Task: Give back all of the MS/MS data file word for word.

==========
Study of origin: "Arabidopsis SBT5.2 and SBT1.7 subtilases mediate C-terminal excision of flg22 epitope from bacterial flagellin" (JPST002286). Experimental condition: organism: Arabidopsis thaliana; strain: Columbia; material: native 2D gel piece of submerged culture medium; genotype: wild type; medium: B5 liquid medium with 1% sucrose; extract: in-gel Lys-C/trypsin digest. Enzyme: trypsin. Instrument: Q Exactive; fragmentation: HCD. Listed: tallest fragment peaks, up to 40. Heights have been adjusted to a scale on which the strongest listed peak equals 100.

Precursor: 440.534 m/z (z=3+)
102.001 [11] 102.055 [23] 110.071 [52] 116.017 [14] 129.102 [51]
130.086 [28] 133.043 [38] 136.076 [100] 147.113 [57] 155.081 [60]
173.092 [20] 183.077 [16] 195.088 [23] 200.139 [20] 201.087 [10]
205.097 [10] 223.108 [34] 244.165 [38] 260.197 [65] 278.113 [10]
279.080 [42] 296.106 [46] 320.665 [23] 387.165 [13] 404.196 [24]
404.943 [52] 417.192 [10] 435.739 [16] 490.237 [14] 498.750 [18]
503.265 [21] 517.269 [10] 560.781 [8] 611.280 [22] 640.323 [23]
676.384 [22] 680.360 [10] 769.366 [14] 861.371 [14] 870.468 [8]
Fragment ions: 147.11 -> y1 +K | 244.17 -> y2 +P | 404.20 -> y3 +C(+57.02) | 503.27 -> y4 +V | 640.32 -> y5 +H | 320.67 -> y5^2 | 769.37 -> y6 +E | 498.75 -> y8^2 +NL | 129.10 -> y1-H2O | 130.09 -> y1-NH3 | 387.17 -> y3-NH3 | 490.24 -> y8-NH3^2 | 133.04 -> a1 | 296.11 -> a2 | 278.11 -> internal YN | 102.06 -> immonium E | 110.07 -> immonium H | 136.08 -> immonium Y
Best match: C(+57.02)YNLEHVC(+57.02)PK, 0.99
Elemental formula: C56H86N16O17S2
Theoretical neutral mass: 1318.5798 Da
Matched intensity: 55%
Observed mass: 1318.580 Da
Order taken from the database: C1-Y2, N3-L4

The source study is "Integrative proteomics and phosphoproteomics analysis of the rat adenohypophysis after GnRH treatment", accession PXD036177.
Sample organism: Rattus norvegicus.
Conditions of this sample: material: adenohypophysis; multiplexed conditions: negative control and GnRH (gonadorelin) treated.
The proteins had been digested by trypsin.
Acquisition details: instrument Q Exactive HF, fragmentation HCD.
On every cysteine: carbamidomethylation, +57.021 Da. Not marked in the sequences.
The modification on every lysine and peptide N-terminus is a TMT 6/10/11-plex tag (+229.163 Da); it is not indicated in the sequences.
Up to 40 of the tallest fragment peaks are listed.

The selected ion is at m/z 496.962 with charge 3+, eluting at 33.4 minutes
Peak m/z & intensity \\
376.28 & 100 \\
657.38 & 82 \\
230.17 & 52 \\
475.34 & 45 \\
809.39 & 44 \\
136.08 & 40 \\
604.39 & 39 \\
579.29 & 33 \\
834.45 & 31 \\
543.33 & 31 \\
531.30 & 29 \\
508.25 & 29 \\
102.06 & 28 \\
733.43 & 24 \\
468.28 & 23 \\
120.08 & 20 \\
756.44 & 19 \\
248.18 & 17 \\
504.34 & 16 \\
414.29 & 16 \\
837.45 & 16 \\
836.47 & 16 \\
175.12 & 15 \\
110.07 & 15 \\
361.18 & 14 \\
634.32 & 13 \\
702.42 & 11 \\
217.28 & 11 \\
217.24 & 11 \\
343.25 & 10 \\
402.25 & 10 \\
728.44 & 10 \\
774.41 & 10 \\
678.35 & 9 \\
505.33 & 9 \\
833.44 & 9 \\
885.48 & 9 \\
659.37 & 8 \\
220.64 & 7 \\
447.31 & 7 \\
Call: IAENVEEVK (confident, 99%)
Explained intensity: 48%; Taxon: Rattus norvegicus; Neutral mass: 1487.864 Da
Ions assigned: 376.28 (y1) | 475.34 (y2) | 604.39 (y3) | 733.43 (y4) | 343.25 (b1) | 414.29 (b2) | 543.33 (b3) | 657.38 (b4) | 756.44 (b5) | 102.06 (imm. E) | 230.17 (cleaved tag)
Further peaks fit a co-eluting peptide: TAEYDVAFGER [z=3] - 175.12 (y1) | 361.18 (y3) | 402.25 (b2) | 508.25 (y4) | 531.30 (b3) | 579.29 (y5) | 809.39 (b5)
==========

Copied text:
Study of origin: "Arabidopsis SBT5.2 and SBT1.7 subtilases mediate C-terminal excision of flg22 epitope from bacterial flagellin" (JPST002286). Experimental condition: organism: Arabidopsis thaliana; strain: Columbia; material: native 2D gel piece of submerged culture medium; genotype: wild type; medium: B5 liquid medium with 1% sucrose; extract: in-gel Lys-C/trypsin digest. Enzyme: trypsin. Instrument: Q Exactive; fragmentation: HCD. Listed: tallest fragment peaks, up to 40. Heights have been adjusted to a scale on which the strongest listed peak equals 100.

Precursor: 440.534 m/z (z=3+)
102.001 [11] 102.055 [23] 110.071 [52] 116.017 [14] 129.102 [51]
130.086 [28] 133.043 [38] 136.076 [100] 147.113 [57] 155.081 [60]
173.092 [20] 183.077 [16] 195.088 [23] 200.139 [20] 201.087 [10]
205.097 [10] 223.108 [34] 244.165 [38] 260.197 [65] 278.113 [10]
279.080 [42] 296.106 [46] 320.665 [23] 387.165 [13] 404.196 [24]
404.943 [52] 417.192 [10] 435.739 [16] 490.237 [14] 498.750 [18]
503.265 [21] 517.269 [10] 560.781 [8] 611.280 [22] 640.323 [23]
676.384 [22] 680.360 [10] 769.366 [14] 861.371 [14] 870.468 [8]
Fragment ions: 147.11 -> y1 +K | 244.17 -> y2 +P | 404.20 -> y3 +C(+57.02) | 503.27 -> y4 +V | 640.32 -> y5 +H | 320.67 -> y5^2 | 769.37 -> y6 +E | 498.75 -> y8^2 +NL | 129.10 -> y1-H2O | 130.09 -> y1-NH3 | 387.17 -> y3-NH3 | 490.24 -> y8-NH3^2 | 133.04 -> a1 | 296.11 -> a2 | 278.11 -> internal YN | 102.06 -> immonium E | 110.07 -> immonium H | 136.08 -> immonium Y
Best match: C(+57.02)YNLEHVC(+57.02)PK, 0.99
Elemental formula: C56H86N16O17S2
Theoretical neutral mass: 1318.5798 Da
Matched intensity: 55%
Observed mass: 1318.580 Da
Order taken from the database: C1-Y2, N3-L4

The source study is "Integrative proteomics and phosphoproteomics analysis of the rat adenohypophysis after GnRH treatment", accession PXD036177.
Sample organism: Rattus norvegicus.
Conditions of this sample: material: adenohypophysis; multiplexed conditions: negative control and GnRH (gonadorelin) treated.
The proteins had been digested by trypsin.
Acquisition details: instrument Q Exactive HF, fragmentation HCD.
On every cysteine: carbamidomethylation, +57.021 Da. Not marked in the sequences.
The modification on every lysine and peptide N-terminus is a TMT 6/10/11-plex tag (+229.163 Da); it is not indicated in the sequences.
Up to 40 of the tallest fragment peaks are listed.

The selected ion is at m/z 496.962 with charge 3+, eluting at 33.4 minutes
Peak m/z & intensity \\
376.28 & 100 \\
657.38 & 82 \\
230.17 & 52 \\
475.34 & 45 \\
809.39 & 44 \\
136.08 & 40 \\
604.39 & 39 \\
579.29 & 33 \\
834.45 & 31 \\
543.33 & 31 \\
531.30 & 29 \\
508.25 & 29 \\
102.06 & 28 \\
733.43 & 24 \\
468.28 & 23 \\
120.08 & 20 \\
756.44 & 19 \\
248.18 & 17 \\
504.34 & 16 \\
414.29 & 16 \\
837.45 & 16 \\
836.47 & 16 \\
175.12 & 15 \\
110.07 & 15 \\
361.18 & 14 \\
634.32 & 13 \\
702.42 & 11 \\
217.28 & 11 \\
217.24 & 11 \\
343.25 & 10 \\
402.25 & 10 \\
728.44 & 10 \\
774.41 & 10 \\
678.35 & 9 \\
505.33 & 9 \\
833.44 & 9 \\
885.48 & 9 \\
659.37 & 8 \\
220.64 & 7 \\
447.31 & 7 \\
Call: IAENVEEVK (confident, 99%)
Explained intensity: 48%; Taxon: Rattus norvegicus; Neutral mass: 1487.864 Da
Ions assigned: 376.28 (y1) | 475.34 (y2) | 604.39 (y3) | 733.43 (y4) | 343.25 (b1) | 414.29 (b2) | 543.33 (b3) | 657.38 (b4) | 756.44 (b5) | 102.06 (imm. E) | 230.17 (cleaved tag)
Further peaks fit a co-eluting peptide: TAEYDVAFGER [z=3] - 175.12 (y1) | 361.18 (y3) | 402.25 (b2) | 508.25 (y4) | 531.30 (b3) | 579.29 (y5) | 809.39 (b5)